The culture of sweat angels and “no pain, no gain” is pervasive in the fitness world. We’re told that getting lean, strong, and healthy has to be brutal. While some people may be turned off by this message, many eat it up. We’re drawn to overcoming a challenge. We’re drawn to competing with classmates. Our drive to train hard is reinforced by the rush of endorphins following a challenging session. This all-in approach to training is appealing, particularly to those of us who only know two speeds – 100% and 0%.
Some of us are able to go all out without rhyme or reason each time we train. Some of us are able to give it all we’ve got every single day and still make progress. Many of us, though, are crushing ourselves in the gym, day after day, trying to get our names to the top of the whiteboard or keep our FitBit calorie burn as high as possible, wondering why we’re not seeing any changes in the mirror.
Aiming to leave the gym every single day drenched in sweat and barely able to walk appeals to the perception that effort is directly and infinitely related to results. However, this mindset often leads to an approach that lacks consideration for recovery. Training is nothing more than a means for sending the signal for our bodies to change, while recovery is required for that change to actually occur.
Most of us don’t need to, aren’t ready for, and won’t benefit from going 100% every day. We might find this at odds with the idea of physical activity as a means for calorie control…It is…Movement is about so much more than simply manipulating energy balance. Movement is about building strength and confidence in our ability to express ourselves physically. Movement is about being able to live without restriction to a ripe old age. This isn’t achieved by mindlessly punishing ourselves day in and day out. This is achieved by taking the minimum effective dose and then allowing that dose to do its work.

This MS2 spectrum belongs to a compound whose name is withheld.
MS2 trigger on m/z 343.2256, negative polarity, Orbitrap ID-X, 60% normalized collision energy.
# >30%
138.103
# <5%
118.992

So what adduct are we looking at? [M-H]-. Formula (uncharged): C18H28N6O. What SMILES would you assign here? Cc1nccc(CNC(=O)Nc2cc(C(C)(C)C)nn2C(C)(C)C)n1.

If training is something that you enjoy and would like to make a part of every day, that’s great. There are plenty of ways to stay physically active every day without crawling out of the gym(walking, mobility, hip & core strengthening, doing the WOD at a comfortable pace).
There’s a time and a place for pushing our limits with our training. This can benefit us not only by driving physical adaptation but also practicing the ability to push ourselves through something that we might not want to do.
There’s also much to be said for keeping ourselves interested. No training strategy is effective if we aren’t able to maintain it for the long run, and if blasting yourself in the gym keeps you from staying at home doing nothing, then do it. Just understand that it might be coming at a price. Understand also that this approach is one of the primary reasons so many of us start and stop and start and stop, due either to burnout or injury.
It’s important to acknowledge, though, that some of us might benefit from doing less, not more. It’s okay not to suffer. It’s good not to feel sore 24/7. Effort is necessary for physical change, but too much can prevent it. Don’t be afraid to show up, do enough, and go home. It might not come with the same perceived badge of honor as killing yourself six times a week. It will, however, allow you to get and stay strong, mobile, and confident in your body for years to come.
It will be worth it.
You’re worth it.
You’ve got this.